Reporting Ian Bush
By Ian Bush
PHILADELPHIA (CBS) – BlackBerry is hoping for a blockbuster with its new smartphones — even adding Grammy-winner Alicia Keys as a celebrity spokeswoman (see related story).
But do the devices live up to the company’s hype?
There’s the Q10, which has actual keys below the screen.
“It’s going to appeal to BlackBerry’s bread-and-butter audience — the people that really want a physical keyboard,” says Dan Seifert, editor of the tech site The Verge.
And there’s the full touchscreen Z10, which Seifert found easy to use in one hand, although it has no ‘home’ button like we’re used to on other smartphones.
“If you’re coming with something like the iPhone or even most Android smartphones, you’re used to having a button of some sort at the bottom,” he explains. “Everything in the new BlackBerry operating system is gesture-based. There is a definite learning curve to how you exit applications by swiping up or accessing your settings by swiping down.”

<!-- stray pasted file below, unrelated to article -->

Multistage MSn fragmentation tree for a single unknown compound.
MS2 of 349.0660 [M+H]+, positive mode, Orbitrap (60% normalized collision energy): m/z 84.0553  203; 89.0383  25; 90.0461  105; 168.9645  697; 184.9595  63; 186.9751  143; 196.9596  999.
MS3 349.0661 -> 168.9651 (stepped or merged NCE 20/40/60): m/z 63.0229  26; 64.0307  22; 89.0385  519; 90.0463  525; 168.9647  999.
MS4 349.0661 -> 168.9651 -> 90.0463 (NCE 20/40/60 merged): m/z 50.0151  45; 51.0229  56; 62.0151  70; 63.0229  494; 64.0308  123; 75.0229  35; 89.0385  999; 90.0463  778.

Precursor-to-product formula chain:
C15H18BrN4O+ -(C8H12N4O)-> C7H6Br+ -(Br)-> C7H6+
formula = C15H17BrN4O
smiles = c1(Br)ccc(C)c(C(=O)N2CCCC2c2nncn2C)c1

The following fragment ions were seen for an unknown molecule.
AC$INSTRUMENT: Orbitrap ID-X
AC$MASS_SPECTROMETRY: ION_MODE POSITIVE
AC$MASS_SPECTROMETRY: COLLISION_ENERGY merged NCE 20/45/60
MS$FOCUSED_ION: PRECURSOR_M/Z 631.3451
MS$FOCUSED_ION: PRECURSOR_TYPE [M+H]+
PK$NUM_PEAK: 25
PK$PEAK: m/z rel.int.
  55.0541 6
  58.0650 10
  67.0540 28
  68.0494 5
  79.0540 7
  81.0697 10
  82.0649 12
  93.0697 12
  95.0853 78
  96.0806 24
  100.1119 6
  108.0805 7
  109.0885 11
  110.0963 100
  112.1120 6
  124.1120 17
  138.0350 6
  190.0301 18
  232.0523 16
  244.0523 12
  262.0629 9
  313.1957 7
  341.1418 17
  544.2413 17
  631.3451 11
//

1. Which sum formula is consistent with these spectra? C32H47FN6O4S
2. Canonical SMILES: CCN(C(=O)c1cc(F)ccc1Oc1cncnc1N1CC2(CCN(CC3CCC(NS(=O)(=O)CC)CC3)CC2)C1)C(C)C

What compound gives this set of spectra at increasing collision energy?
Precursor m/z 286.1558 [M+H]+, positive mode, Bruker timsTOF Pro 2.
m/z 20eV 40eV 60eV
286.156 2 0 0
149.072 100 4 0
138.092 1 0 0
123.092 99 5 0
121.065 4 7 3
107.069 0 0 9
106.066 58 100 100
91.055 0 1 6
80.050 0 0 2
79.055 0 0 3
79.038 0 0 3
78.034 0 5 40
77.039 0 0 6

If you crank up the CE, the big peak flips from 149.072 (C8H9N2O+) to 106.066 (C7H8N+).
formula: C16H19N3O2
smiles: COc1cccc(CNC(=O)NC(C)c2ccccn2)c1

He says BlackBerry’s apps need some work, but the web browser — traditionally a sore point with BlackBerry users — is impressive.
“It’s a WebKit browser,” Seifert says, “which is the same technology used by the iOS and Android. It loads heavy sites without any issue, and plays Flash video content.”
While Seifert rates the BlackBerry camera lower than most Android and iPhone models, he likes its Time Shift function. It snaps photos before and after you press the shutter button and allows you to dial up your subject’s most photogenic face.
But even with these new devices, Seifert believes BlackBerry will have a problem winning over iPhone or Android users.
“The people who are already invested in the system, whether they are former or current BlackBerry users — they’re really going to like it,” he says. “The problem for RIM [Research In Motion, now simply 'BlackBerry'] is how is the company going to capture new users. If you’re familiar with the iPhone and Android, there’s not really much here that’s going to say you need to switch to BlackBerry 10. None of the features that RIM has been touting really feels like they’re compelling enough to make someone switch.”